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Karen D. Lincoln

Karen D. Lincoln

Karen D. Lincoln is a social worker and sociologist with expertise in social determinants of health disparities. Her research focuses on improving the health and well-being outcomes for Black Americans, older adults and minoritized persons by investigating the psychosocial, behavioral, and biological mechanisms that link social determinants to health and well-being.    Prof. Lincoln has published […]

Professor, Dept. of environmental and occupational health, & director of the Center for Environmental Health Disparities Research, Public Health Program, University of California, Irvine. Founder director of Advocates for African American Elders
Panel:
Why older adults need advocates

Breakout session:
Ageism and discrimination: Start here, start now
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Karen D. Lincoln is a social worker and sociologist with expertise in social determinants of health disparities. Her research focuses on improving the health and well-being outcomes for Black Americans, older adults and minoritized persons by investigating the psychosocial, behavioral, and biological mechanisms that link social determinants to health and well-being.   

Prof. Lincoln has published over 80 articles and book chapters in the areas of social stress, aging and health disparities, and is an active public scholar and aging advocate, with op-eds in the New York Times, the Wall Street Journal, and other media outlets focused on long-term care and policies to support poor seniors.

She is a Fellow of the Gerontological Society of America, a Hartford Faculty Scholar, an Encore Public Voices Fellow, and a Next Avenue Influencer in Aging. She was ranked third among the most influential African American social work scholars in the United States and was named among the Top 2% of Scientists Worldwide by Elsevier and Stanford University in 2022. 

Twitter handle: @KarenDLincoln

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Carolyn Cooper

Carolyn Cooper

Carolyn Cooper is New Zealand’s first Aged Care Commissioner. She was appointed in March 2022 to provide strategic oversight of health and disability services for older people in all settings. In addition to being a statutory decision maker on complaints about care provided to older people, Carolyn strongly advocates for older people’s rights to quality […]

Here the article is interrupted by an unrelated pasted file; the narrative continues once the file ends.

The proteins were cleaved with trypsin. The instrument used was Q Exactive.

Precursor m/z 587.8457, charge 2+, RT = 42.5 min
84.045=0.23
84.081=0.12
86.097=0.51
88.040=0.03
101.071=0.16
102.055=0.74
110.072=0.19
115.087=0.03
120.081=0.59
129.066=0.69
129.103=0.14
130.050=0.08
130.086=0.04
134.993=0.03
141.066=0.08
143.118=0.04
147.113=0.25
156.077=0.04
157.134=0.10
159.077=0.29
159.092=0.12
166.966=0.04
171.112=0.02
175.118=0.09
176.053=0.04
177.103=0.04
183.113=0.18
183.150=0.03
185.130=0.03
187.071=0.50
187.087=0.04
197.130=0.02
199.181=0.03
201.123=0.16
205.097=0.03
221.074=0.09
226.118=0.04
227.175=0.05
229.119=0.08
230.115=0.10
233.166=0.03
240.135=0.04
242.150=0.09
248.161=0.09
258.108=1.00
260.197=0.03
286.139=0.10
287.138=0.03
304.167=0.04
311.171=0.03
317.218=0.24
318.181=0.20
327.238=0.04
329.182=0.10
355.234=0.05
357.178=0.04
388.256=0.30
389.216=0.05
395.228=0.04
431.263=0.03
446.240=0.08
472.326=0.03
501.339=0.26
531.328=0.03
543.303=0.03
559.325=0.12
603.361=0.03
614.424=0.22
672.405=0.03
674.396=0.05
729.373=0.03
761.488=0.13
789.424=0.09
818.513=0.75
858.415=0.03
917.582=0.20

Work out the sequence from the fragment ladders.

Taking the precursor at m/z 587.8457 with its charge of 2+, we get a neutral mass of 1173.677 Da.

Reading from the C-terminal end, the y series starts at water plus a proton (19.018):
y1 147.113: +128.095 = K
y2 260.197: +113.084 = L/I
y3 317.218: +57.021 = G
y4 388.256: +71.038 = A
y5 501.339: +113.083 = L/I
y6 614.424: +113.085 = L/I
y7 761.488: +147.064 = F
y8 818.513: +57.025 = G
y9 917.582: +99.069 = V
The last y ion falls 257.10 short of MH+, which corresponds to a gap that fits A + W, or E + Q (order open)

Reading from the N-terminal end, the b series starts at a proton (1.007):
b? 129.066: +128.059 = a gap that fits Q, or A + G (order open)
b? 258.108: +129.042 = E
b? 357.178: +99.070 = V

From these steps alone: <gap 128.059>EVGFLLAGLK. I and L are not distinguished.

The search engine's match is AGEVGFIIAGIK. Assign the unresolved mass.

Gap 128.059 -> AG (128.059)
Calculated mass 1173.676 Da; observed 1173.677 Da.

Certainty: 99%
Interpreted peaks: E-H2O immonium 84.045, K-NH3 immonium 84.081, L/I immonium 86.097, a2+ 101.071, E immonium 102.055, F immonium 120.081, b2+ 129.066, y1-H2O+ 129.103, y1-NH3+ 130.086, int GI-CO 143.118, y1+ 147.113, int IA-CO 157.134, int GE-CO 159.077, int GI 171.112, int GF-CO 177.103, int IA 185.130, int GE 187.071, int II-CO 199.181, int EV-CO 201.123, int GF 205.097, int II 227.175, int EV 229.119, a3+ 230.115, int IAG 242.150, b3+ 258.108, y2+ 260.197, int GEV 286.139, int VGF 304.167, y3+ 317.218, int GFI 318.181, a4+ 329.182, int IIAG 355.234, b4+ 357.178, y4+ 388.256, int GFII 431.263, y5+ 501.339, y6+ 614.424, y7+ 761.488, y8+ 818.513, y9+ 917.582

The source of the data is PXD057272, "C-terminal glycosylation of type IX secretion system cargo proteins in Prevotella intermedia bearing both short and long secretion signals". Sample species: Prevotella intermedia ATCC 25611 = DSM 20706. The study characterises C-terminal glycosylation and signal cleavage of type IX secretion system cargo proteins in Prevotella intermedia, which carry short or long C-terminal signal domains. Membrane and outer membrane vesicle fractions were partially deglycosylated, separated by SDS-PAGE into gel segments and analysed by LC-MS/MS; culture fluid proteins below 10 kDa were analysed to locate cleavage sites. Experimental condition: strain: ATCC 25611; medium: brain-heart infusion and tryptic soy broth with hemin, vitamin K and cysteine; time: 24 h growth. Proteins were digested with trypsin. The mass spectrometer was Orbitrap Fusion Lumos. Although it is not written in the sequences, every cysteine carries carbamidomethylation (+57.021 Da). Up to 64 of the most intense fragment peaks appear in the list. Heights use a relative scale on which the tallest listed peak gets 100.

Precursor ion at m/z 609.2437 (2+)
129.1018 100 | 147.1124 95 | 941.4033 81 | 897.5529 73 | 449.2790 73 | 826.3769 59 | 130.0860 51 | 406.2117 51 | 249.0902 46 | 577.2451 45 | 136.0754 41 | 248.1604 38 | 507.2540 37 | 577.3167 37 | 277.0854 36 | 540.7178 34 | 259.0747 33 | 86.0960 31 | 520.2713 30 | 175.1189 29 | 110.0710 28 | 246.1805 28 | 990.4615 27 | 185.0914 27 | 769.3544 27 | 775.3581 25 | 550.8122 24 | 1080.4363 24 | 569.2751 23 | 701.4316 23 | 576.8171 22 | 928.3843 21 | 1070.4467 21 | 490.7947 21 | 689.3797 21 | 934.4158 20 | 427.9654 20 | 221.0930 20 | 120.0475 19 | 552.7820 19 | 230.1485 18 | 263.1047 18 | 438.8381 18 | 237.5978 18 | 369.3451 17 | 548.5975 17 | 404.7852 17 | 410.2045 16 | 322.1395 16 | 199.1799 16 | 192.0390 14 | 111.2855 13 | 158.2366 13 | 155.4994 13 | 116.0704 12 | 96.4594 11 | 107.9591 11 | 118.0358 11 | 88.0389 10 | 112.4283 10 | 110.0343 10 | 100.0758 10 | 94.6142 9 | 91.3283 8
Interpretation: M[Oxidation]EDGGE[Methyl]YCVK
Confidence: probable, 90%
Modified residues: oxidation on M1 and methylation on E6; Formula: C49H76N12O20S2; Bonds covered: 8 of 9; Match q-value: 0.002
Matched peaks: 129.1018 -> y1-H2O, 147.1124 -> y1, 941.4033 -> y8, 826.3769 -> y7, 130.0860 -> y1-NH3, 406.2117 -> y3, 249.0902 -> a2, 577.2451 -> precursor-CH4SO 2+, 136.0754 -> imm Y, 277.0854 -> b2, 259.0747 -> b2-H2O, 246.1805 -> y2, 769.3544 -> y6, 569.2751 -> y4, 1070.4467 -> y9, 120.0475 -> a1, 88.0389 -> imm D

Aged Care Commissioner, New Zealand
Panel:
Why older adults need advocates

Breakout session:
Transforming long-term care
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Carolyn Cooper is New Zealand’s first Aged Care Commissioner. She was appointed in March 2022 to provide strategic oversight of health and disability services for older people in all settings. In addition to being a statutory decision maker on complaints about care provided to older people, Carolyn strongly advocates for older people’s rights to quality health and disability services to support them to age well. Her 40-year career spans governance, executive and clinical leaderships roles across the public and private sector in New Zealand and Australia. Previously, she was the managing director and lead nurse for Bupa Villages and Care New Zealand, which supports more than 5,500 senior residents nation-wide. Carolyn began her career as a registered general and obstetrics nurse and has since held leadership positions across the health sector in aged care and hospital and specialist services. She is passionate about using innovation and collaboration as tools to achieve great quality of care and life for older people. She brings to her roles her lived experience caring for older people as a daughter and niece. 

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Susan Walsh

Susan Walsh

Armed with a bachelor of social work degree, Susan Walsh began her career as a frontline social worker in mental health. Soon she realized that to really help people she needed to have an impact at the decision-making level. She completed her master of social work degree, specializing in policy, from the University of Toronto […]

Senior’s Advocate, Newfoundland and Labrador
Panel:
Why older adults need advocates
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Armed with a bachelor of social work degree, Susan Walsh began her career as a frontline social worker in mental health. Soon she realized that to really help people she needed to have an impact at the decision-making level. She completed her master of social work degree, specializing in policy, from the University of Toronto and spent 31 years in progressive leadership positions within numerous departments of the Newfoundland and Labrador provincial government focused on mental health, geriatrics, disabilities, child welfare, income support, indigenous services, municipal affairs and executive council. Walsh led several reform initiatives and served on various provincial and national boards. Her most recent role, prior to her appointment as Newfoundland and Labrador’s Seniors’ Advocate in June of 2022, was deputy minister of the Department of Children, Seniors and Social Development. She was also the provincial lead deputy minister for the Federal/Provincial/Territorial National Committee on Social Services responsible for seniors, income support, and child welfare in the country. 

After a 30-year career inside the “system”, Susan finally realized the secret to creating real change and entered the world of advocacy. Susan has a unique perspective on the role of seniors’ advocacy and how to achieve it. 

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